Committing time each day to prayer is essential to a fruitful Exodus. Setting aside 20-60 minutes of your day:
- Frees you from other distractions so you can focus on the Lord.
- Lays a foundation for your day, offering it up in prayer.
- Is an opportunity to read the daily Scripture from the Book of Exodus and allow yourself to be guided by the meditations and action items provided daily.
- Is the perfect time to pray the Rosary, asking for Mary's help and protection
This daily holy "hour" should take place with the fraternity when possible, but can also be done alone. This pillar of Exodus 90 will provide you the strength to enter more deeply into the practices of asceticism and the brotherhood of the fraternity.
- Take short, cold showers
- Practice regular, intense exercise
- Get a full night’s sleep (at least seven hours is recommended)
- Abstain from alcohol
- Abstain from desserts and sweets
- Abstain from eating between meals
- Abstain from soda or sweet drinks (white milk and unsweetened tea are permissible)
- Abstain from television, movies, or televised sports
- Abstain from video games
- Abstain from nonessential material purchases
- Only listen to music that lifts the soul to God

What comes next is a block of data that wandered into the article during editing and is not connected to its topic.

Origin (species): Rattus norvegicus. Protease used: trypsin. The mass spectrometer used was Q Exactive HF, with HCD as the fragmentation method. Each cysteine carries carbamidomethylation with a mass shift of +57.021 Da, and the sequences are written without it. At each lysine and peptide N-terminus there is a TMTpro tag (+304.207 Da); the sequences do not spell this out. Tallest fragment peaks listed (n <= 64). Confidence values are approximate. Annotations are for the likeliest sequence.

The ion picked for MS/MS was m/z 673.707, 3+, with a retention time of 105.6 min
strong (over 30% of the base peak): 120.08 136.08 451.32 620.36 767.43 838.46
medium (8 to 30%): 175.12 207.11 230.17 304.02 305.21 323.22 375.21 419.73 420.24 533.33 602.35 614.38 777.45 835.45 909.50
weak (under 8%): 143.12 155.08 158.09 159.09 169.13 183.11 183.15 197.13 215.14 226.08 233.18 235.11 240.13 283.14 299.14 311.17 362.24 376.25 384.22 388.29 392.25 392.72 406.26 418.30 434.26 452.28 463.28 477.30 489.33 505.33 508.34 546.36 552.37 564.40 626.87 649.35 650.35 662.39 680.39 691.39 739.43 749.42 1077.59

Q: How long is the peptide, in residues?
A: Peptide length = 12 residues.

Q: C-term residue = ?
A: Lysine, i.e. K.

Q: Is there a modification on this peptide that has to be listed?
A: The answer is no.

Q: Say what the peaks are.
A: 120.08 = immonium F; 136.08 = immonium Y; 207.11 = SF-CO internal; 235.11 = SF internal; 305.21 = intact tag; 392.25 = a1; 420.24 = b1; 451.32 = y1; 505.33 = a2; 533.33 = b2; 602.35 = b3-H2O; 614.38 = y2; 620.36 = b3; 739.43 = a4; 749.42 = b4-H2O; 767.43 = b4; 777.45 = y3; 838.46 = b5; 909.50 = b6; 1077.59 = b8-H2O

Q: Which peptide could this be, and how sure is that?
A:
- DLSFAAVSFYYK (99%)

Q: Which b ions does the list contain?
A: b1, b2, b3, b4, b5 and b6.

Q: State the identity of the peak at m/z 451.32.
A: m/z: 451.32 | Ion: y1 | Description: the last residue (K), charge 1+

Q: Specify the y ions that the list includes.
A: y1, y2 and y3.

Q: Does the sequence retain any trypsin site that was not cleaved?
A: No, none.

- Only use the computer for work, school, or essential tasks (e.g., paying bills)
- Only use mobile devices for essential communications; nonessential texting, app, and internet use is prohibited
- Practice fasting days: Wednesdays and Fridays (abstain from meat and only eat one full meal, as well as two smaller meals that together are not equal to a full meal)
The problem with the world is that men do not spend enough time with other men. Jesus, himself, saw the value of fraternity when he took his apostles out into the desert to keep vigil while sitting under the stars and before a glowing fire. Imagine all that was discussed, taught, and revealed on such an occasion!
Exodus would simply not work without the structure of brotherhood. Every participant in the Exodus program has emphatically confirmed that the fraternal bonds that kept the men together and moving forward for 90 days was the key to his success. Fraternity, like prayer, cannot be compromised. Men develop sexual addiction in the darkness of loneliness: for years believing that, he alone, struggles miserably – like a slave to a wicked master. Surprised though he is, he finds his brothers suffer a shared plight. Together, as brothers united in “dour combat,” they can help one another overcome sexual addiction or any other obstacle. Thus, man makes man.